Containment is near for bigger wildfires elsewhere in state.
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New wildfires were keeping crews busy across Utah, but firefighters were near containment on several other blazes.
A wildfire in Iron County sparked by lightning tore through 17,000 acres Thursday. Called the Baboon Fire, the blaze was moving quickly west early Thursday evening, causing the evacuation of Circle Four Farms, a large pig farm. That evacuation was lifted by 9 p.m., but State Road 130 near Minersville remained closed.
Elsewhere in Utah:
• A wildfire burning in Maple Canyon, west of Wales in Sanpete County, had consumed 10 to 15 acres by 4 p.m. and had forced evacuations in the area.
The cause of the fire is under investigation, according to the website utahfireinfo.gov
• A Tuesday lightning strike was being blamed for the 1,500-acre Meadow Fire, which was still burning Thursday in high-desert grasslands about 20 miles north of the tiny Box Elder County community of Grouse Creek. Two homes and about a dozen out buildings were threatened in the rural area, but as of Thursday morning no structures had been lost, no evacuations ordered and no injuries reported, according to Interagency Fire Center spokeswoman Teresa Rigby.
The Meadow Fire was 10 percent contained as of Thursday morning, but the nearby the Rhyolite Fire, which began Wednesday afternoon, had consumed 1,500 acres on the east side of the Pilot Mountains and continued to burn out of control. The cause of that fire remained under investigation.
• The Flood Canyon Fire has burned 100 acres along the west slope of the Oquirrh Mountains in Tooele County since it, too, was ignited by a lighting bolt late Tuesday. The fire was not threatening any structures and was burning on remote Bureau of Land Management holdings.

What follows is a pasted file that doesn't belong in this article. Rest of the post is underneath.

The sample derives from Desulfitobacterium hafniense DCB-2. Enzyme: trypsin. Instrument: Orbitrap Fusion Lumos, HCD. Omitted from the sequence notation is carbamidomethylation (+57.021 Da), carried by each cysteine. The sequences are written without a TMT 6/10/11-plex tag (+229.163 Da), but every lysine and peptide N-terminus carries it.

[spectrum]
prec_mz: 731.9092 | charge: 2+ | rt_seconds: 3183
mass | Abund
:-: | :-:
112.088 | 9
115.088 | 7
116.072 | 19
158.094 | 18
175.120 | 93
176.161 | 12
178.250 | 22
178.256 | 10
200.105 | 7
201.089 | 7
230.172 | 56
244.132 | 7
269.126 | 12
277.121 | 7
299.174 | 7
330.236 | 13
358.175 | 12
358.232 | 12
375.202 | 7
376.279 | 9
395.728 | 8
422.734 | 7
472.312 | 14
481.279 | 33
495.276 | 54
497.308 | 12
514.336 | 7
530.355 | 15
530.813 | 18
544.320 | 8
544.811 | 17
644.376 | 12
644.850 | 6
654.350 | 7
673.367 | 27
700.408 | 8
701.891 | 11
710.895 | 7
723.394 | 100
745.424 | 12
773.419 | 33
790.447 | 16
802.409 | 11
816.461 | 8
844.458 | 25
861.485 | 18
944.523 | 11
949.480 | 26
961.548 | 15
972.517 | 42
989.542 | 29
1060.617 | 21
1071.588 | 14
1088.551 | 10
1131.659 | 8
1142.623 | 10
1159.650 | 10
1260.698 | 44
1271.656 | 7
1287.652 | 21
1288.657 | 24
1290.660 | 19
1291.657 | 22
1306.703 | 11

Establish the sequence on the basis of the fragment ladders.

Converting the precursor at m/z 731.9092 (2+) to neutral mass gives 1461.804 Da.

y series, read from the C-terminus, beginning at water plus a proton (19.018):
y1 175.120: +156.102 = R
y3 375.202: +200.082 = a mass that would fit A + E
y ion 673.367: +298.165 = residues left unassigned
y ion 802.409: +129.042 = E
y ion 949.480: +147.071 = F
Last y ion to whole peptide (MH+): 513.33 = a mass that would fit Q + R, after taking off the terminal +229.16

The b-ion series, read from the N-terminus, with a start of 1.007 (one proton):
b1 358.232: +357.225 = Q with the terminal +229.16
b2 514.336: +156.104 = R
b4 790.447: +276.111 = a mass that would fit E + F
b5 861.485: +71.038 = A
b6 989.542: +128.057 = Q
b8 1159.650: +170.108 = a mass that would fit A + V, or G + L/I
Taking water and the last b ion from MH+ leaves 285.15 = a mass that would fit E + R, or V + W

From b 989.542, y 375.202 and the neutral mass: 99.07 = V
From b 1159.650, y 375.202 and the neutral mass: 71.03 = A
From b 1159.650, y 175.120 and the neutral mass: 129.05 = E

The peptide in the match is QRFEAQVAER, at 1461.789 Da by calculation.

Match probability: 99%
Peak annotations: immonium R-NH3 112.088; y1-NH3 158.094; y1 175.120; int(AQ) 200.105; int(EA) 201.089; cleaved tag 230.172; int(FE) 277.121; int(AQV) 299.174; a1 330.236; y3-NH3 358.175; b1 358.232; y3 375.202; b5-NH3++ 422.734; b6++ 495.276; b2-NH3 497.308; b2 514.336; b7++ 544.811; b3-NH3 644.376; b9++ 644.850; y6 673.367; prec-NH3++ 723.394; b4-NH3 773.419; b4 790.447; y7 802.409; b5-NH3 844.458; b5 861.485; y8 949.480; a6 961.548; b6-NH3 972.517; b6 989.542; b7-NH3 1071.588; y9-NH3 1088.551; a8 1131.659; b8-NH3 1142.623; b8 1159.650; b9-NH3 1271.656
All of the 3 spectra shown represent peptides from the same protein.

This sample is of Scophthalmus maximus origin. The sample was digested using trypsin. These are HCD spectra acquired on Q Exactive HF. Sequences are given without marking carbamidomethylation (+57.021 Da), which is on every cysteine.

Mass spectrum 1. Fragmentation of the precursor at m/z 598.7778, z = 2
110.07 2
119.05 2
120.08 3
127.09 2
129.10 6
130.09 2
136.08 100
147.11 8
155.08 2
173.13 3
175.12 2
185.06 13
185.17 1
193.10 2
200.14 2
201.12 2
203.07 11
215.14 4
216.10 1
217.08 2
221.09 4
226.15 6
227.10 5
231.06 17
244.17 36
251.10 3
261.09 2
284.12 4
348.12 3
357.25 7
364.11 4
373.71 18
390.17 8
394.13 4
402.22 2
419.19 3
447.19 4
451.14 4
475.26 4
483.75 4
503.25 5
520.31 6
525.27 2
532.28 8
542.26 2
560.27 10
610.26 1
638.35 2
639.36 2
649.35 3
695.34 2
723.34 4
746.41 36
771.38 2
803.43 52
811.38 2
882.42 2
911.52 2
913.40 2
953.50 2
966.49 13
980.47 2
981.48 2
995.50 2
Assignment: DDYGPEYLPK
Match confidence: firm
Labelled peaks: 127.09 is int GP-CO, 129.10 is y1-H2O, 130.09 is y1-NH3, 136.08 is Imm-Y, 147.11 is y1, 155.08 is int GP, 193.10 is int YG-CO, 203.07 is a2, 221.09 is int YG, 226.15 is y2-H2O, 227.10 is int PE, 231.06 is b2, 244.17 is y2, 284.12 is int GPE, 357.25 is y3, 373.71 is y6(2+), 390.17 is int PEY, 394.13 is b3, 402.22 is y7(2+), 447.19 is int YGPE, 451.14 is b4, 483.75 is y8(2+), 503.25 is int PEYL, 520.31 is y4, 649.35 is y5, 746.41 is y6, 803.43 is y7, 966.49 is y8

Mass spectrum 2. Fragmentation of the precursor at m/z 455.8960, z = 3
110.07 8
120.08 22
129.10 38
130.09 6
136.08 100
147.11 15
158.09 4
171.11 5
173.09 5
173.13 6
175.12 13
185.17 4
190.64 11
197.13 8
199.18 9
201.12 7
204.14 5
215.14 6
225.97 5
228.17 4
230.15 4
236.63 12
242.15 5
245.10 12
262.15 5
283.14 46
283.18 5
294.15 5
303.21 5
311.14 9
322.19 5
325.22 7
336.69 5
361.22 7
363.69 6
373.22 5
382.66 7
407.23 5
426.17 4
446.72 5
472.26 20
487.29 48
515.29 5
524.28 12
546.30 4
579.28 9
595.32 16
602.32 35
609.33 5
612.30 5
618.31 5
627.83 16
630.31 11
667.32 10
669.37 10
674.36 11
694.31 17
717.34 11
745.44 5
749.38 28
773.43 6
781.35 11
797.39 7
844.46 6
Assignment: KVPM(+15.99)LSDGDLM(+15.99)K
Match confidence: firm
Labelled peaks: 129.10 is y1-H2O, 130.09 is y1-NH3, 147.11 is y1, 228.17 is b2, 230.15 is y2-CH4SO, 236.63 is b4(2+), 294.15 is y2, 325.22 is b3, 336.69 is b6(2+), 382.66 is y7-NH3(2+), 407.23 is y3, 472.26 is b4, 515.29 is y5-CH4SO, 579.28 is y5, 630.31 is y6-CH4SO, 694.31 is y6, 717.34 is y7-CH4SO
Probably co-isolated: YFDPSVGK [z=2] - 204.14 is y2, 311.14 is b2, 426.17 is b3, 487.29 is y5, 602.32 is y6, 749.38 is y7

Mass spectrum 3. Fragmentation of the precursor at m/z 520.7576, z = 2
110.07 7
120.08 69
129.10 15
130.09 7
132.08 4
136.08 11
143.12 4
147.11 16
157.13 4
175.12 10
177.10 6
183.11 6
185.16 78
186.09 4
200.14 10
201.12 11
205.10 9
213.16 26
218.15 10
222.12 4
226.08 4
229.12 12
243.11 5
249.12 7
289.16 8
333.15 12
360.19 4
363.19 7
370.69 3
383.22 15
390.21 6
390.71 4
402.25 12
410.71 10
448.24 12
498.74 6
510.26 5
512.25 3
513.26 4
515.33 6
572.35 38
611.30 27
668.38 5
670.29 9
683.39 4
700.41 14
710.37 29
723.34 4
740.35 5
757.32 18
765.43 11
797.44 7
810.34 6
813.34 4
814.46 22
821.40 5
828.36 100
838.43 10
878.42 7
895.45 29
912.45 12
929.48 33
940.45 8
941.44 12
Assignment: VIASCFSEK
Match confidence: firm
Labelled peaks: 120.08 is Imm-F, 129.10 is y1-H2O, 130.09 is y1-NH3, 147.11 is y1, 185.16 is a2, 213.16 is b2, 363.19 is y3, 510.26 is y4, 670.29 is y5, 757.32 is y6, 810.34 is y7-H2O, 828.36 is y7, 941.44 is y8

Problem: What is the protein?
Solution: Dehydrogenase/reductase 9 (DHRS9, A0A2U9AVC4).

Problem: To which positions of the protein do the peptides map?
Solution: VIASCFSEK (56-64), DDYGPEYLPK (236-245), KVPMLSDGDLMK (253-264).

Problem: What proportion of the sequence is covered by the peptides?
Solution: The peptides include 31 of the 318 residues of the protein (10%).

• The state's largest wildfire, the 108,132-acre Clay Springs blaze, was expected to be fully contained by Friday evening.
• In central Utah's Manti-La Sal National Forest area, the 47,588-acre Seeley Fire was 92 percent contained. Sparked by lightning June 26 about 15 miles northwest of Huntington, it was expected to be fully contained Sunday morning. Evacuations remain in effect in the Electric Lake area and Clear Creek community, Fire Incident Commander John Philbin said.
• The Wolf Den Fire, also started by lightning, had burned 16,865 acres but full containment was projected for Aug. 1, said fire information officer Kelsey Birchell. As of Thursday morning, it was 85 percent contained.
• A series of small grass fires in Weber County, generally along 12th Street in Ogden and within an area between 3500 West and just east of Interstate 15, were quickly extinguished by firefighters late Thursday morning. A Weber Fire District dispatcher said the fires were believed sparked by a passing train.
• Meanwhile, 35 miles south of St. George in the Arizona Strip, more than a dozen blazes also lightning caused were keeping BLM crews hopping. The Hobble Complex Fire, comprised of three smaller blazes that had combined, and the Plateau Fire, 30 miles further south in Arizona, together had burned about 20,000 acres of cheatgrass and juniper.
Salt Lake Tribune reporter Jessica Miller contributed to this story.